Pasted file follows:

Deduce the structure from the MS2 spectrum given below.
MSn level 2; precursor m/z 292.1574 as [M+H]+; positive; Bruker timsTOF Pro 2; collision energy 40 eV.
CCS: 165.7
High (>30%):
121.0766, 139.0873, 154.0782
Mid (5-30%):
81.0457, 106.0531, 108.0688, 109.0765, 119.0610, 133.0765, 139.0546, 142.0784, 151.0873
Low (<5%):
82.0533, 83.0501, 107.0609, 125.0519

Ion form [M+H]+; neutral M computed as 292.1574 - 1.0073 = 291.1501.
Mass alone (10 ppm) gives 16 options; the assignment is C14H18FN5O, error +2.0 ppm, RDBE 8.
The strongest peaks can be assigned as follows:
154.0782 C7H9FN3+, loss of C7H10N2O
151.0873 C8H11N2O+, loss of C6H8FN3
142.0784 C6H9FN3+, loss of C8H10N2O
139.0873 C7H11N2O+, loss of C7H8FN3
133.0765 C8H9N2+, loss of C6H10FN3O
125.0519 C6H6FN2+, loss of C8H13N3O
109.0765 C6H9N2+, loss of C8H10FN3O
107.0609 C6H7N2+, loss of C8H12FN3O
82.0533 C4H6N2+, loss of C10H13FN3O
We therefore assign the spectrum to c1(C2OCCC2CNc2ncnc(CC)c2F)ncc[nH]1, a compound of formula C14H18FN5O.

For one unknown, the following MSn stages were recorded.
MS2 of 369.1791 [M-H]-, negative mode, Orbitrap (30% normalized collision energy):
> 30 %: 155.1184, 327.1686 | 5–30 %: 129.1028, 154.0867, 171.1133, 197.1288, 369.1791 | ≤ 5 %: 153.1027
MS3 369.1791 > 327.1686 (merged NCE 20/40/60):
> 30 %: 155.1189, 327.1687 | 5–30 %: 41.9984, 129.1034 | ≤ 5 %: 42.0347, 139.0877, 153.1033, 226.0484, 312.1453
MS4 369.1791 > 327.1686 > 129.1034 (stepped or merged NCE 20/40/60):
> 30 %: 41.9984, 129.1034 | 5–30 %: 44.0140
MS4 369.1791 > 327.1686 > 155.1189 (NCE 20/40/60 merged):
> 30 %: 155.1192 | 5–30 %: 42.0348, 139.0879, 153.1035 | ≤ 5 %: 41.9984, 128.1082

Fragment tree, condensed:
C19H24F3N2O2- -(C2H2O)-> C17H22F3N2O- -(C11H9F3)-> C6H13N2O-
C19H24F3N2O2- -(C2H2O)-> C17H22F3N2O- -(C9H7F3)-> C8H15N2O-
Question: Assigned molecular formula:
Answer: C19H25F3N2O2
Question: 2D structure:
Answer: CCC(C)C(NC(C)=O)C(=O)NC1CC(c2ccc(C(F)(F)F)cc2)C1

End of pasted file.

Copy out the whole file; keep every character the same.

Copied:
Deduce the structure from the MS2 spectrum given below.
MSn level 2; precursor m/z 292.1574 as [M+H]+; positive; Bruker timsTOF Pro 2; collision energy 40 eV.
CCS: 165.7
High (>30%):
121.0766, 139.0873, 154.0782
Mid (5-30%):
81.0457, 106.0531, 108.0688, 109.0765, 119.0610, 133.0765, 139.0546, 142.0784, 151.0873
Low (<5%):
82.0533, 83.0501, 107.0609, 125.0519

Ion form [M+H]+; neutral M computed as 292.1574 - 1.0073 = 291.1501.
Mass alone (10 ppm) gives 16 options; the assignment is C14H18FN5O, error +2.0 ppm, RDBE 8.
The strongest peaks can be assigned as follows:
154.0782 C7H9FN3+, loss of C7H10N2O
151.0873 C8H11N2O+, loss of C6H8FN3
142.0784 C6H9FN3+, loss of C8H10N2O
139.0873 C7H11N2O+, loss of C7H8FN3
133.0765 C8H9N2+, loss of C6H10FN3O
125.0519 C6H6FN2+, loss of C8H13N3O
109.0765 C6H9N2+, loss of C8H10FN3O
107.0609 C6H7N2+, loss of C8H12FN3O
82.0533 C4H6N2+, loss of C10H13FN3O
We therefore assign the spectrum to c1(C2OCCC2CNc2ncnc(CC)c2F)ncc[nH]1, a compound of formula C14H18FN5O.

For one unknown, the following MSn stages were recorded.
MS2 of 369.1791 [M-H]-, negative mode, Orbitrap (30% normalized collision energy):
> 30 %: 155.1184, 327.1686 | 5–30 %: 129.1028, 154.0867, 171.1133, 197.1288, 369.1791 | ≤ 5 %: 153.1027
MS3 369.1791 > 327.1686 (merged NCE 20/40/60):
> 30 %: 155.1189, 327.1687 | 5–30 %: 41.9984, 129.1034 | ≤ 5 %: 42.0347, 139.0877, 153.1033, 226.0484, 312.1453
MS4 369.1791 > 327.1686 > 129.1034 (stepped or merged NCE 20/40/60):
> 30 %: 41.9984, 129.1034 | 5–30 %: 44.0140
MS4 369.1791 > 327.1686 > 155.1189 (NCE 20/40/60 merged):
> 30 %: 155.1192 | 5–30 %: 42.0348, 139.0879, 153.1035 | ≤ 5 %: 41.9984, 128.1082

Fragment tree, condensed:
C19H24F3N2O2- -(C2H2O)-> C17H22F3N2O- -(C11H9F3)-> C6H13N2O-
C19H24F3N2O2- -(C2H2O)-> C17H22F3N2O- -(C9H7F3)-> C8H15N2O-
Question: Assigned molecular formula:
Answer: C19H25F3N2O2
Question: 2D structure:
Answer: CCC(C)C(NC(C)=O)C(=O)NC1CC(c2ccc(C(F)(F)F)cc2)C1